Celebrating National Poetry Month with Blackout Poetry

In honor of April’s National Poetry Month, my students created Blackout Poetry for the New York Times Annual Spring Poetry contest.

To introduce the task, I first shared Austin Kleon’s “How to Make A Newspaper Blackout Poem” video, and then shared the New York Times contest website and rules. Lastly, we searched for inspiration on Twitter, looking up the hashtags #newspaperblackout and #blackoutpoetry and finding countless student examples. For many students, looking at mentor texts generated some healthy, competitive energy. [ . . . ]  Read More

We’re the November Classroom of the Month!

Thank you to Six-Word Memoirs for selecting my Honors Modern Fiction and Nonfiction class as their Classroom of the Month! Their feature article describes our use of six-word stories as an ice-breaker activity on the first day of school. (For additional information on this assignment, see “Even Reluctant Writers Will Love Six-Word Memoirs.”)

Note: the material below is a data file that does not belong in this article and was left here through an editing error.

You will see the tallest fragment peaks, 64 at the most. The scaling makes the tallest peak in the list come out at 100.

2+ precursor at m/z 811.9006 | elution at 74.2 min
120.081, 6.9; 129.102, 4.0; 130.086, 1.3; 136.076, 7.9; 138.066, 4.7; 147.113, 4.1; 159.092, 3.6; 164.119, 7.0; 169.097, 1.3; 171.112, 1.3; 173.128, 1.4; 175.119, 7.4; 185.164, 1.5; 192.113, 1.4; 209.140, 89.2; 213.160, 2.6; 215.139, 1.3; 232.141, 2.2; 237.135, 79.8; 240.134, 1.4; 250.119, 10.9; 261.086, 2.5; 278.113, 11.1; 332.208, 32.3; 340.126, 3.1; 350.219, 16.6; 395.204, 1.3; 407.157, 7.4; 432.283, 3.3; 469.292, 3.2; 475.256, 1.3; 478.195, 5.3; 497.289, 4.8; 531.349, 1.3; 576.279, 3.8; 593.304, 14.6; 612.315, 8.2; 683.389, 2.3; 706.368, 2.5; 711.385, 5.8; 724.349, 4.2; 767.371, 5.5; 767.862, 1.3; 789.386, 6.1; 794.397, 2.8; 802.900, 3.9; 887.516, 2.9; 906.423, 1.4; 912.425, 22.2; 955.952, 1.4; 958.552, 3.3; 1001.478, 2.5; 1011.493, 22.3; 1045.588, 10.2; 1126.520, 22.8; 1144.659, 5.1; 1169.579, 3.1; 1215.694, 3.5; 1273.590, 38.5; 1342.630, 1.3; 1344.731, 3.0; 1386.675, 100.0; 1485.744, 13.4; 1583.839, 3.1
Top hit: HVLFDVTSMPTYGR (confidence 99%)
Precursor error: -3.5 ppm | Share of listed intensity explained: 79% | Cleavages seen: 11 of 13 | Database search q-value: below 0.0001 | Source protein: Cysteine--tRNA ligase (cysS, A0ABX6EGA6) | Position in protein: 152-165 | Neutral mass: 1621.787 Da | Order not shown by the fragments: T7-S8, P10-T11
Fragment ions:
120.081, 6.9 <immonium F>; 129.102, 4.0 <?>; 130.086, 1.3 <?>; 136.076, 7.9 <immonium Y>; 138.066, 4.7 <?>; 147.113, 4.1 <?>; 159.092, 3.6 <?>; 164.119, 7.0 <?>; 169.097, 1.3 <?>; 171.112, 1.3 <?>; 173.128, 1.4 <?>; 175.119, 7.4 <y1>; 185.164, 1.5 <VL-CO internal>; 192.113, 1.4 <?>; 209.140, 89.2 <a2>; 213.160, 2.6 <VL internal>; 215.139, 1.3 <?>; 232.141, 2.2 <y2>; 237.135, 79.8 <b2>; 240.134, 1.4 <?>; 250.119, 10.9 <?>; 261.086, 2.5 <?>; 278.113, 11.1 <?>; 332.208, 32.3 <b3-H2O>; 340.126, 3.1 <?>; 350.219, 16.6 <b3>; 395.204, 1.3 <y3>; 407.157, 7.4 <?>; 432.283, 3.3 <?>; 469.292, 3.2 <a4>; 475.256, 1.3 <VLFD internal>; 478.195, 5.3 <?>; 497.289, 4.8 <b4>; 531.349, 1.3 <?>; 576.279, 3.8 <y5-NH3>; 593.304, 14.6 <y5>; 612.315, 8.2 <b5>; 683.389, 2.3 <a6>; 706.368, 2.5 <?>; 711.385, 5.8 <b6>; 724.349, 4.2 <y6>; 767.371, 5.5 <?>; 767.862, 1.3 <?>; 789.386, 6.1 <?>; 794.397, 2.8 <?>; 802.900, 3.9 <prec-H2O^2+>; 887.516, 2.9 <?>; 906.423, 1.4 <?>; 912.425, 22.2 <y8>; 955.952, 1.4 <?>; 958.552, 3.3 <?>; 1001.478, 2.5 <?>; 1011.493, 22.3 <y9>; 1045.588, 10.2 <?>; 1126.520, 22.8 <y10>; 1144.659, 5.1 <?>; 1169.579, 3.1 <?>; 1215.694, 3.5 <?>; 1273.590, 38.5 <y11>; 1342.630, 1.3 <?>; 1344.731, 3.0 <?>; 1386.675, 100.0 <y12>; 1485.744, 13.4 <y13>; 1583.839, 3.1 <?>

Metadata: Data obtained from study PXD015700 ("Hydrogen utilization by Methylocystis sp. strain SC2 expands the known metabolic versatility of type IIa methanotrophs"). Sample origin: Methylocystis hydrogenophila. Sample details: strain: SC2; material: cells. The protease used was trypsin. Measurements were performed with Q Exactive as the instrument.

Here’s some student pieces highlighted in the article. Click the stories themselves to see the full compositions published on the Six-Word Memoirs site: [ . . . ]  Read More

Even Reluctant Writers Will Love Six-Word Memoirs

Six-word memoirs were a quick and excellent way to get students writing, revising, and crafting digital texts.

At the start of every school year, I look for a fun way for students to introduce themselves to each other and to me. Last year, I asked students to craft visual autobiographies on Padlet. This year, since I’m teaching a course for 11th and 12th graders on Modern Fiction and Nonfiction, I also wanted a quick activity to get my students writing their own modern stories. Enter the Six-Word Memoir! (Just in time for the National Day on Writing! #WhyIWrite) [ . . . ]  Read More

Poetry for the Reluctant Poet

In honor of National Poetry Month, here’s a poetry lesson that can inspire writers of all ages.

On Valentine’s Day, a day when emotions are heightened in high school, for better or worse, I trotted out an assignment that would invite students to have fun writing poetry. These were ninth graders—generally willing to play along when I call something fun even if they don’t think it is—but I did my best to present them with options they’d find inherently appealing. They even laughed politely when I joked that if they wanted, they could write their poem on colored paper and cut it out in a heart shape. [ . . . ]  Read More